However obscure in character and origin ... constitutional factors must be recognized and considered. The same individual differences that make men more or less resistant to the disturbing influence of bacteria, toxins, physical forces, emotion, and other excitants of disease also make them more or less resistant to the influence of disease. Undoubtedly genetic factors are involved here.—Samuel Irwin, 196416

But a system of constitutional types has purpose and function mainly for therapeutics. Where there is no therapeutic theory, as in allopathy, no criterion exists for distinguishing one constitutional type from another.P

Mental Illness

The proving elicits “mental” and “emotional” symptoms as well as physical ones, and homoeopaths from Hahnemann’s time onward have treated mental illness with their remedies.17 Indeed, homoeopathy does not make a distinction between “mental” and “physical” illness, since patients with “somatic” conditions manifest “mental” symptoms, while those with “mental” conditions display “somatic” symptoms:

A woman about fifty years of age being in poor health developed an insane fear of poverty and ruin; was sure her son and daughter were wasteful with the family’s small means, and insisted on economy to the extent of stinginess, while she wept freely over her miserable condition. A dose of Pulsatilla made apparently a good cure at the time, but six months later the patient broke out again with quite a different train

of symptoms. She was wildly insane, and much of the time had to be held in bed for her own and the family’s safety; was talkative, suspicious, and jealous, and showed other physical symptoms which plainly indicated iMchesis, a dose of which cured her so entirely that there has been no reappearance of the trouble for two years.

D. C. McLaren, 190118

Homoeopathic physicians have treated the whole range of mental conditions: visual and auditory hallucinations, violent outbursts of aggression, postencephalitic syndrome following influenza, depression with anorexia, excessive libido, catatonic and other types of schizophrenia, paranoia, senile sclerosis, depressions, manic states, and the like.19 An early treatise on the subject was Mental Diseases and Their Modern Treatment (1901) by Selden Talcott, for decades superintendent of the Middletown (New York) State Homoeopathic Hospital (for mental diseases), which discusses the homoeopathic treatment of melancholia, hallucinatory states, hysterical mania, dementia, acute and chronic mania, cataleptic states, senile dementia, idiocy, and other states.20

The homoeopath Oswald H. Boltz, who was from 1934 to 1959 Director of Clinical Psychiatry at the Binghamton State Hospital (New York), wrote in 1968: “Most of my patients were treated prior to the advent of modern therapies (electro- and insulin-shock, tranquilizers, etc.). A good many of the tranquilizer-treated patients required maintenance therapy after they were released from the hospital. Most of mine, who were properly treated with the organ and constitutional remedies indicated, remained recovered anywhere from seventeen to thirty years without any maintenance therapy or relapse.”21

Symptoms: Classification

The most remarkable contribution to homoeopathic practice since the death of Constantine Hering in 1880 was the Repertory of the Homoeopathic Materia Medica by James Tyler Kent (1849-1916), issued during the first two decades of the new century.

Kent is the only American-born physician who can be ranked with the Empirical Hippocrates, Paracelsus, Van Hel-mont, Sydenham, Hahnemann, Laennec, Hering, and a few others, for his insight into the processes of disease and health and for the restatement of homoeopathic therapeutics embodied in his Repertory.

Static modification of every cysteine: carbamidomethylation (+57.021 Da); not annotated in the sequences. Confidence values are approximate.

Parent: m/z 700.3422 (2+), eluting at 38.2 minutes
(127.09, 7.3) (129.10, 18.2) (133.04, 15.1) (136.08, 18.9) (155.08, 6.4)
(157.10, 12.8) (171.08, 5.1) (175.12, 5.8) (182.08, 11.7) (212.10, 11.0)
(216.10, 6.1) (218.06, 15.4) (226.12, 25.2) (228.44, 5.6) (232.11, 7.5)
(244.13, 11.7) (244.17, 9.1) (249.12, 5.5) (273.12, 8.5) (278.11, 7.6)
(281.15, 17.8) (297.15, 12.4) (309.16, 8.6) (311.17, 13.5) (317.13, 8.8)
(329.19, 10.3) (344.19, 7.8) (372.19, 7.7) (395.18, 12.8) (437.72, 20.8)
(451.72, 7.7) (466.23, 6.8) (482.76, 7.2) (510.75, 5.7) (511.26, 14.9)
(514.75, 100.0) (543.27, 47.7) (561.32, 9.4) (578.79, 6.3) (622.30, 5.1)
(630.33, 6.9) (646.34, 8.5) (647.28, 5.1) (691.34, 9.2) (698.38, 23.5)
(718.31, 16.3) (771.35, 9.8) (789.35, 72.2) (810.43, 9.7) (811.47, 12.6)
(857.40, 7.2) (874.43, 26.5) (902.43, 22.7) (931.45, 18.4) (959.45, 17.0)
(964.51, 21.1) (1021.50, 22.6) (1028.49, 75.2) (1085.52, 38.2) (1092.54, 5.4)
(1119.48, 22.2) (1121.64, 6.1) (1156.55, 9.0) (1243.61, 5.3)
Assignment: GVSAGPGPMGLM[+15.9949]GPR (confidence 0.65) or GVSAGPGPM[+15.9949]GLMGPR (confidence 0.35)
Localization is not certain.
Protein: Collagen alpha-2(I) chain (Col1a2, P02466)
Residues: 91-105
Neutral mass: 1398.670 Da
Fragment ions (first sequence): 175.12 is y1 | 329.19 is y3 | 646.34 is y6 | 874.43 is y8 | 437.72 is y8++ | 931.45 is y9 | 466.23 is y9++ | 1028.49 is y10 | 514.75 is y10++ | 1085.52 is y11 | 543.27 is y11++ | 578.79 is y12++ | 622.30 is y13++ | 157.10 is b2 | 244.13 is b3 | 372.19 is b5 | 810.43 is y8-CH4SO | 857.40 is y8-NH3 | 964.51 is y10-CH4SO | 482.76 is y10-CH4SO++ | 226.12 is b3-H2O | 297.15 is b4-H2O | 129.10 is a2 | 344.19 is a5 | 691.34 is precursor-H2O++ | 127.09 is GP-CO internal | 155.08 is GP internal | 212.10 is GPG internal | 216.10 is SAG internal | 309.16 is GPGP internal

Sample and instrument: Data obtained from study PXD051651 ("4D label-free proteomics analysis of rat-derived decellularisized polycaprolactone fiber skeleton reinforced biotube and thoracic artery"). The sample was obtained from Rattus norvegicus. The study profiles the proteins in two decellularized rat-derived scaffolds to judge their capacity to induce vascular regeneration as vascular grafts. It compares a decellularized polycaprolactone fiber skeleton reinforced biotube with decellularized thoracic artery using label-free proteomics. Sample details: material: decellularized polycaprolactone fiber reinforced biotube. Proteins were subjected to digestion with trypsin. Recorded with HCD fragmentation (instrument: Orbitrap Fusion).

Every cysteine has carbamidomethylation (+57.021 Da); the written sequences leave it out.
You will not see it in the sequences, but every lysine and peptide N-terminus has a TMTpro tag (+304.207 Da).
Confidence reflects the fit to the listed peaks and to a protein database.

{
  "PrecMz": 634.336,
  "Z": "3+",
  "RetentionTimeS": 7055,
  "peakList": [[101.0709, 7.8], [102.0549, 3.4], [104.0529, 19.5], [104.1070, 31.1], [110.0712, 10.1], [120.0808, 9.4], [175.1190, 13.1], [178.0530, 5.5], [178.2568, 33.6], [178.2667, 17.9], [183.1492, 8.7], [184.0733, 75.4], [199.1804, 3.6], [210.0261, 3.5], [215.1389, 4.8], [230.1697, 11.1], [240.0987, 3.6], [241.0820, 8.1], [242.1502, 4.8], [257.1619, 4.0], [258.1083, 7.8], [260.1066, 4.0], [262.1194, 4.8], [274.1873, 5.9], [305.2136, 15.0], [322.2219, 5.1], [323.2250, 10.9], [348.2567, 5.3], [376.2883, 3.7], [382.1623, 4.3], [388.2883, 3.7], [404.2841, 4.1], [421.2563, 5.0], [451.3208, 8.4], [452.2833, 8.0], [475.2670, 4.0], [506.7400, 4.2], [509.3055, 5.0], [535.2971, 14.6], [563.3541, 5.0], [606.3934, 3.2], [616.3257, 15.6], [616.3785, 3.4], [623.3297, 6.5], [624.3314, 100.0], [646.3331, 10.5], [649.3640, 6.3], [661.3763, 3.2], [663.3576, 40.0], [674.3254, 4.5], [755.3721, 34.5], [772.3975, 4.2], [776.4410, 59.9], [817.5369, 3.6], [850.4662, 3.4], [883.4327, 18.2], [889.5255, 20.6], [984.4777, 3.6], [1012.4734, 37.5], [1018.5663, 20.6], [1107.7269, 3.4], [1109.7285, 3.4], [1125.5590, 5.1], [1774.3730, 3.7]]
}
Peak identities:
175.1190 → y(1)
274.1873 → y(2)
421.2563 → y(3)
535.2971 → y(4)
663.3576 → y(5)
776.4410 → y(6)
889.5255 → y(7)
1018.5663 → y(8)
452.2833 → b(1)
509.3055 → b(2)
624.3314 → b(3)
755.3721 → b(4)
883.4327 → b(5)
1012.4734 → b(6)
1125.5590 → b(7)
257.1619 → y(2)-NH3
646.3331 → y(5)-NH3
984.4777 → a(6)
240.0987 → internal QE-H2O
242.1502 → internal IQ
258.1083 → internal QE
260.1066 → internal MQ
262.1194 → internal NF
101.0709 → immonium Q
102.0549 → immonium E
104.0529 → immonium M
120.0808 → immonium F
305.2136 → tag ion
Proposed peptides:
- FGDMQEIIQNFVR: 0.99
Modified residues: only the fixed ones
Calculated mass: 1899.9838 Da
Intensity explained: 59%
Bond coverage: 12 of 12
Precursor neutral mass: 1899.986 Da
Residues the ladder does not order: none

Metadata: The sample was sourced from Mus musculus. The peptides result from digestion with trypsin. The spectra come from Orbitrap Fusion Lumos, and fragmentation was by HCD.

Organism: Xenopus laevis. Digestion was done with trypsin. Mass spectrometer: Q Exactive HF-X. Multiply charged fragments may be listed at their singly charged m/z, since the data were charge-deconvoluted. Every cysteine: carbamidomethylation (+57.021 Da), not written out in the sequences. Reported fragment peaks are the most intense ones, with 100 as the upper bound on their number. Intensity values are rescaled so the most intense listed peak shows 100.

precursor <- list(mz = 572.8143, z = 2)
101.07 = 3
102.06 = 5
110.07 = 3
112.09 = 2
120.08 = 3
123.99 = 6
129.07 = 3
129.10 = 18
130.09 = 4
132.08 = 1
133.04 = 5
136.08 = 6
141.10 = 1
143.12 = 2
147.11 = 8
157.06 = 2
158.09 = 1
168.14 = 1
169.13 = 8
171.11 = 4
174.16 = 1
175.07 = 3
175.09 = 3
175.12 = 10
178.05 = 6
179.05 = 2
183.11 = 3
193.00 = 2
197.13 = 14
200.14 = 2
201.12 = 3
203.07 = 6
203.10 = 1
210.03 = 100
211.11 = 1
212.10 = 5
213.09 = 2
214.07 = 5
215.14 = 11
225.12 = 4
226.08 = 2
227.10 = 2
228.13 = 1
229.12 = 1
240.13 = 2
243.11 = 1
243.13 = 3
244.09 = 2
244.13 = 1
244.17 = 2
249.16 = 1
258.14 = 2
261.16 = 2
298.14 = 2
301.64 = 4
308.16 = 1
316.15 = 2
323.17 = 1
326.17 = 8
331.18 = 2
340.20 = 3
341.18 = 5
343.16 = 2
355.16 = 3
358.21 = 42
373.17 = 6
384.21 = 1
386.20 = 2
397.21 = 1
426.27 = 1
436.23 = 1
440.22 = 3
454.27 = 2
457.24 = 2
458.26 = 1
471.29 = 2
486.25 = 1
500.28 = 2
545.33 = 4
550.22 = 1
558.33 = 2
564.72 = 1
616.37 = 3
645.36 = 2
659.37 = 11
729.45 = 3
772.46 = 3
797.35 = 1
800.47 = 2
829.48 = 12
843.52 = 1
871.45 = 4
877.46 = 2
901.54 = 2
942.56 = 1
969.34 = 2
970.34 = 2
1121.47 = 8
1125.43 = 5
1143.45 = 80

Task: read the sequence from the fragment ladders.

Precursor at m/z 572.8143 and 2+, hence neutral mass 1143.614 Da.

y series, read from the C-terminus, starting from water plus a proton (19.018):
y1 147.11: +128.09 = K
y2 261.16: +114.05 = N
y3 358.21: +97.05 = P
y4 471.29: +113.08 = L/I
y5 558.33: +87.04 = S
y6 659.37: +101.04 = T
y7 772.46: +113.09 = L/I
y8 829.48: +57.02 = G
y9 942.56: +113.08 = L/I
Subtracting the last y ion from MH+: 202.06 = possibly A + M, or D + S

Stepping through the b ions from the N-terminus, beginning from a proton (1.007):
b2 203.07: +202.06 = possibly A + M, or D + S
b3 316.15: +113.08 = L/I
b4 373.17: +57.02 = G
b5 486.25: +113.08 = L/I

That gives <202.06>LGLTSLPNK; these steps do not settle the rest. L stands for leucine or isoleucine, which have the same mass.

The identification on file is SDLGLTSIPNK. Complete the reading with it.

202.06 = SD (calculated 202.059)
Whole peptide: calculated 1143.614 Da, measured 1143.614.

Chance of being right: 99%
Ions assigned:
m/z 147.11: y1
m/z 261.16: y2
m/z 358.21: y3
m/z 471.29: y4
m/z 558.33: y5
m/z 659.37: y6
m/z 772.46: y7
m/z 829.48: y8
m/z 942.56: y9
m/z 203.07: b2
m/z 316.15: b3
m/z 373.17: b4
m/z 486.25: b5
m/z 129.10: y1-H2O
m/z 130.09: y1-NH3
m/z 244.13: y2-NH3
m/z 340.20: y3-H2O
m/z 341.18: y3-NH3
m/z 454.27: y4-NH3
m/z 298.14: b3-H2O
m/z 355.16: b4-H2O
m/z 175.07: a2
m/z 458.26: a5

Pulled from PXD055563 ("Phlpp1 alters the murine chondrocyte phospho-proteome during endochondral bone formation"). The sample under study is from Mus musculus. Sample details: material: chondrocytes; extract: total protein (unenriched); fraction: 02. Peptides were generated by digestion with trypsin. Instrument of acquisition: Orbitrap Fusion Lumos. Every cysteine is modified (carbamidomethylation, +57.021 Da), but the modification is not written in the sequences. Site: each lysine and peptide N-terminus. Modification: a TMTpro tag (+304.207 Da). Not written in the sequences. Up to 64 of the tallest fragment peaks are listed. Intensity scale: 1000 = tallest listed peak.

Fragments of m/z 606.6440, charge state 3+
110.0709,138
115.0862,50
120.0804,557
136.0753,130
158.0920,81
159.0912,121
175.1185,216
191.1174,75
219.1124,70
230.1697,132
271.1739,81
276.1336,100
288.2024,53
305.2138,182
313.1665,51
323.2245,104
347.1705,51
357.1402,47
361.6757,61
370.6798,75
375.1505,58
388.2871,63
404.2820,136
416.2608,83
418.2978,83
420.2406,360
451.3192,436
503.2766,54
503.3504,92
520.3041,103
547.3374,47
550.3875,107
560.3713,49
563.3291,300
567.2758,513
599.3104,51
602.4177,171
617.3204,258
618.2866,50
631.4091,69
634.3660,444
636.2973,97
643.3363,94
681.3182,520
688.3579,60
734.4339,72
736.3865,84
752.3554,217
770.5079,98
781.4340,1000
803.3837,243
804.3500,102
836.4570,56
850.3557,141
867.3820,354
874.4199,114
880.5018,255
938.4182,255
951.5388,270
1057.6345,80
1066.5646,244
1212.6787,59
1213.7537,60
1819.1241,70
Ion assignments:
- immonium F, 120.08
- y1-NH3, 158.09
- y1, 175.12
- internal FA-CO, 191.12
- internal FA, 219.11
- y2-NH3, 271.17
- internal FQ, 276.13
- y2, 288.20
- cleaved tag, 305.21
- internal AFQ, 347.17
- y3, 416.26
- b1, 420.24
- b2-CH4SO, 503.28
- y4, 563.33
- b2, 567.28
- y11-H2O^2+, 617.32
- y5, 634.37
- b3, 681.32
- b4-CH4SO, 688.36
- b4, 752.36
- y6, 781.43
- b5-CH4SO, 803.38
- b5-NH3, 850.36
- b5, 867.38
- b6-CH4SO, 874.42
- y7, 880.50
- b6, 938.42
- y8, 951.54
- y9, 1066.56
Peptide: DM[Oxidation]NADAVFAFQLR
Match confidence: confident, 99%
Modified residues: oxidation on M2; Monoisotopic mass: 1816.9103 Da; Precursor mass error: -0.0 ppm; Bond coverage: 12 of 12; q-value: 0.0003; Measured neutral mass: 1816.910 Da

He was born in upstate New York to a family of farmers and received the BA degree from Madison College (later Colgate University) at the age of nineteen.^ Two years later he had an MA degree from the Bellevue Medical College and thereafter studied for two years at the Eclectic Medical Institute in Cincinnati. At age twenty-six he set up practice as an Eclectic physician in St. I,ouis and soon afterwards converted to homoeopathy when his wife was cured of a severe illness by a physician of that school.22

During his lifetime he taught materia medica at homoeopathic colleges in St. Louis, Philadelphia, and Chicago, and was the leader of the classical Hahnemannian (“high potency”) wing of American and world homoeopathy until his death.

Kent’s Repertory was a new arrangement of the mass of pharmacologic and therapeutic information which had emerged since Hahnemann performed the first provings.

By the end of the nineteenth century about a thousand medicines had been proven, many of them—Sulphur, Natrum muri-aticurn (sodium chloride), Arsenicum album, and others—yielding seventy or eighty pages of symptoms apiece. This information had been accumulated in such compendia as Hering’s Guiding Symptoms of Our Materia Medica or T. F. Allen’s Encyclopedia of Pure Materia Medica, each comprising ten volumes.

In these works the proving-symptoms of a given remedy were all listed under that remedy’s name, with subdivision according to parts of the body, time of appearance, modalities, and the like/ Hence there was no convenient way to compare the symptoms of

'iHela Michot-Dietrich has unearthed evidence strongly indicating that Kent was actually the incestuous child of his fifteen-year-old brother and thirteen-year-old sister; this genetic reinforcement may account for his genius (Hela Michot-Dietrich, “In Search of James Tyler Kent’s Ancestors,” 1990).

several different remedies relating to a particular part of the body. If the patient manifested a symptom such as “coldness of hands in warm weather,” the physician had to search under many different medicines for this particular subentry. As more and more medicines came to be proven, the process became excessively laborious.